Texas trending up in wake of victory; but weaknesses must be addressed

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By Bill Frisbie, Inside Texas Lead Writer
Posted Dec 31, 2012
Copyright © 2014 InsideTexas.com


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Major Applewhite and Mack Brown

For Texas, the future is now. Coach Mack Brown frequently points to 2013 as when the key ingredients will be in place for Texas to return to college football’s elite.  The Longhorns’ spirited 31-27 Alamo Bowl comeback against No. 13 Oregon State should be a springboard toward greater heights if coaches can iron out a few glaring wrinkles.

A glass half-empty perspective is that this was a senior-laden triumph: the game’s two MVPs (defensive end Alex Okafor, receiver Marquise Goodwin) have completed their eligibility, as did safety Kenny Vaccaro following what was, arguably, his top outing of the year.  Yet 17 starters return from Saturday’s game after twice erasing a double-digit deficit.  The Horns played 16 true freshmen in 2012, tied with TCU as the most in college football.

However, another 8-5 campaign on the heels of a three-game losing skid would have signaled that the program had fallen and can’t get up under Brown’s watch.  But the Instagram, following the bowl win, is that Texas football is headed in the right direction and will likely open the 2013 season on the cusp of Top 10 status.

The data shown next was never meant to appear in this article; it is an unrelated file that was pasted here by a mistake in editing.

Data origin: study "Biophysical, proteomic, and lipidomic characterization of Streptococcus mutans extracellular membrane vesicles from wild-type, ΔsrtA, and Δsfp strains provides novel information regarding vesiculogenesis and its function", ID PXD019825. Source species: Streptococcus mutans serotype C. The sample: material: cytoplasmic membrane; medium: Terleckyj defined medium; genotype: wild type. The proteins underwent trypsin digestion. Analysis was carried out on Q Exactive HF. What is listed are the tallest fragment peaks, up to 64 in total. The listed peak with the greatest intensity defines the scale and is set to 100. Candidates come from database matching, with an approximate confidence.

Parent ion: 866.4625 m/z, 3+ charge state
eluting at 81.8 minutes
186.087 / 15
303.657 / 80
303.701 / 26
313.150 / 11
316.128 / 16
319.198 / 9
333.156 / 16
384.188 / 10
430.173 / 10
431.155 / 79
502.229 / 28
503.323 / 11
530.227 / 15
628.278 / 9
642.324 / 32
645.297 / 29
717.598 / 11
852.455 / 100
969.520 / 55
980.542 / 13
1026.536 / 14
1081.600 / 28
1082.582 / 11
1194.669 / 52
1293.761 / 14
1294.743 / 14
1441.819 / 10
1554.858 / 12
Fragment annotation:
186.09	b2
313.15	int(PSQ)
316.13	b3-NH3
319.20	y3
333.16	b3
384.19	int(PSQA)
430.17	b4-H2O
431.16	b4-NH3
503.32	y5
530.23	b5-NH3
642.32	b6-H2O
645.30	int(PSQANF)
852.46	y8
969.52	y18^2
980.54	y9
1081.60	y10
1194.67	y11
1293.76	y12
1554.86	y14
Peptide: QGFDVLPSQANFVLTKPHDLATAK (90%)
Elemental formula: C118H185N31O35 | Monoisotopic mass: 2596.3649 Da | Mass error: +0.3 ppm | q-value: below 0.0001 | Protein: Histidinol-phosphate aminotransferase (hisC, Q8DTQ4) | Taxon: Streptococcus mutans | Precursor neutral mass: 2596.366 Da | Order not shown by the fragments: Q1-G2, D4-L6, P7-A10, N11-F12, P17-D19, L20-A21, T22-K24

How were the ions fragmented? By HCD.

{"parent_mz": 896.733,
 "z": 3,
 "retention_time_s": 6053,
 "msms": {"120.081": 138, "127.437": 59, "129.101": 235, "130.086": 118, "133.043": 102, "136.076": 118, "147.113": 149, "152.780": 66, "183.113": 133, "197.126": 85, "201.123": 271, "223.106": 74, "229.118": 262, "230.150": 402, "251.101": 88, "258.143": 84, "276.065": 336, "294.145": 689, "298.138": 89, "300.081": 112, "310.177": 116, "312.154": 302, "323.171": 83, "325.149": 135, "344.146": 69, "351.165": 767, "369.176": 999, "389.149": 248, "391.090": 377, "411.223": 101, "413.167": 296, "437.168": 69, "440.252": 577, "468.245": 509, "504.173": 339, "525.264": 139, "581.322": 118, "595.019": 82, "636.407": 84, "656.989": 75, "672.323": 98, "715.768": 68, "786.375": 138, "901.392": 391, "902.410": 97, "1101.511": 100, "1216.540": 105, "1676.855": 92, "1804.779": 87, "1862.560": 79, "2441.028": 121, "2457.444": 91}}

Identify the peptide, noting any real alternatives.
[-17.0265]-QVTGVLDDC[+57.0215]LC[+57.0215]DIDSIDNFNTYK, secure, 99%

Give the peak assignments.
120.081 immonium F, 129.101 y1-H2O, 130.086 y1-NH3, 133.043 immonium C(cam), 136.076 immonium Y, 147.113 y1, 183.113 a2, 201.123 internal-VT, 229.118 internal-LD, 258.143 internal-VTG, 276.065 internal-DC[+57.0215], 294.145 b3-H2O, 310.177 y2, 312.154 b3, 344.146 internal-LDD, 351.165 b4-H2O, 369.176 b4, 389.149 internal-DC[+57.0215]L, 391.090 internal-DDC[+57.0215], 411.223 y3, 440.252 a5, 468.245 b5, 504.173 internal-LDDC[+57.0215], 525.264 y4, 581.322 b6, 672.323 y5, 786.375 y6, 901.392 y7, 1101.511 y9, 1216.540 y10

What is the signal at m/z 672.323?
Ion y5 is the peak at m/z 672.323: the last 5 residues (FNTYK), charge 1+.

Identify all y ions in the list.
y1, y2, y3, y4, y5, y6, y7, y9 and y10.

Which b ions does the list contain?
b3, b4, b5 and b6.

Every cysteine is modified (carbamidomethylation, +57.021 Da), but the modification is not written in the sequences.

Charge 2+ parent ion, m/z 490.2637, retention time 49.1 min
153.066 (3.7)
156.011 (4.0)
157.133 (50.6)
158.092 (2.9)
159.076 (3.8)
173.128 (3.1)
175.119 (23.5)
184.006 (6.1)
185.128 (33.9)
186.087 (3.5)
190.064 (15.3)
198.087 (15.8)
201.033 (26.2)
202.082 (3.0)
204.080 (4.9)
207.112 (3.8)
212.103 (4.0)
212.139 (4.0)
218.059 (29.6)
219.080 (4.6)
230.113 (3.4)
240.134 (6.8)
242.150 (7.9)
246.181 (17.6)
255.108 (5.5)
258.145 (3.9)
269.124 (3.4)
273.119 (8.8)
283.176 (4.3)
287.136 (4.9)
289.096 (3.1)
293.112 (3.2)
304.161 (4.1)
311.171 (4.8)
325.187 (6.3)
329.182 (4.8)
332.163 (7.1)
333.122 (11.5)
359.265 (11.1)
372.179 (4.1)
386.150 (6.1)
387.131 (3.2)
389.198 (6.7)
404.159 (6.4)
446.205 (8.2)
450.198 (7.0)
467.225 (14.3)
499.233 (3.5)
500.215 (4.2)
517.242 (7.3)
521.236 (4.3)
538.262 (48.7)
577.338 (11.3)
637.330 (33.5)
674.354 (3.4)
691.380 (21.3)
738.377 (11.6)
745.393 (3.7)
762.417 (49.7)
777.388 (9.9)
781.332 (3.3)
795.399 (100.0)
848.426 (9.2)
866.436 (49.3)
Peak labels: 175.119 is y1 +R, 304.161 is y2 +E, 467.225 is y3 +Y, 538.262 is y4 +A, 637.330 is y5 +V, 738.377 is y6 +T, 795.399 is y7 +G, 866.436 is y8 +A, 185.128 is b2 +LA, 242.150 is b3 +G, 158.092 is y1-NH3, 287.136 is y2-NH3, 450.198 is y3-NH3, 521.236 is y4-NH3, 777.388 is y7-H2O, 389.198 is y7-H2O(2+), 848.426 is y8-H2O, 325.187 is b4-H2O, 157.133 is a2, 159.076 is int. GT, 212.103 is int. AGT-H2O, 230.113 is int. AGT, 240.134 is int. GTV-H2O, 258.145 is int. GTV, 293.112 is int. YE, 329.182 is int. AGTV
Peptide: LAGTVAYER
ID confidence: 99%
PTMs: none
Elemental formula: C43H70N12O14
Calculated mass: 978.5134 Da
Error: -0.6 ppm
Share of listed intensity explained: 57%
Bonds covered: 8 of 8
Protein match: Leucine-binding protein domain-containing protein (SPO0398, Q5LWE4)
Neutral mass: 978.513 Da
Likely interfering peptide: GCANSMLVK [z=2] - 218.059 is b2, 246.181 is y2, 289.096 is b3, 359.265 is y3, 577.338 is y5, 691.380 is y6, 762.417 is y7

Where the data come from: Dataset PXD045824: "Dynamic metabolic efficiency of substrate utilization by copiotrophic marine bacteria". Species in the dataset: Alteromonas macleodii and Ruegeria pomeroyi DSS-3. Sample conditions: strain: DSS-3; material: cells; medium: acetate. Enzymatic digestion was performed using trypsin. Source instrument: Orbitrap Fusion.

The program’s biggest challenge has to do with an offensive line that struggled to run-block all season.  The group generally gave quarterback David Ash ample time in the pocket Saturday but will keep Texas’ elite running backs bottled-up until it can consistently pile-drive.  Save for Goodwin’s 64-yard touchdown run off the second-quarter reverse, Texas’ ground game managed just 53 yards on 30 carries.  The closest Texas came to a sustained running game was when Ash scrambled seven times for 35 yards.

Credit offensive coordinator Major Applewhite for dialing-up quarterback draws and for going up-tempo in the second half.  It gassed the Beavers and allowed Ash to play more instinctively. The rub on Ash is that the sophomore is hesitant in decision-making, and Applewhite has vowed to simplify the passing game this spring.

It was a tale of two halves for Ash, who has yet to receive Mack Brown’s unqualified endorsement. But the game’s final 30 minutes was HUGE for the soft-spoken, scripture-quoting signal caller who brought much needed fire-and-brimstone to a backsliding offense.  His scrambling, 15-yard touchdown toss to Jonathan Gray midway through the fourth quarter was one of the top two completions of Ash’s career (the other is his game-saving, fourth-down completion to tight end D.J. Grant at Oklahoma State in September).

Just as important on Saturday, Ash displayed the kind of fist-pumping, backslapping, demonstrative presence that we’ve not seen from a Texas quarterback since Colt McCoy was helped off the field three years ago in the BCS National Championship game.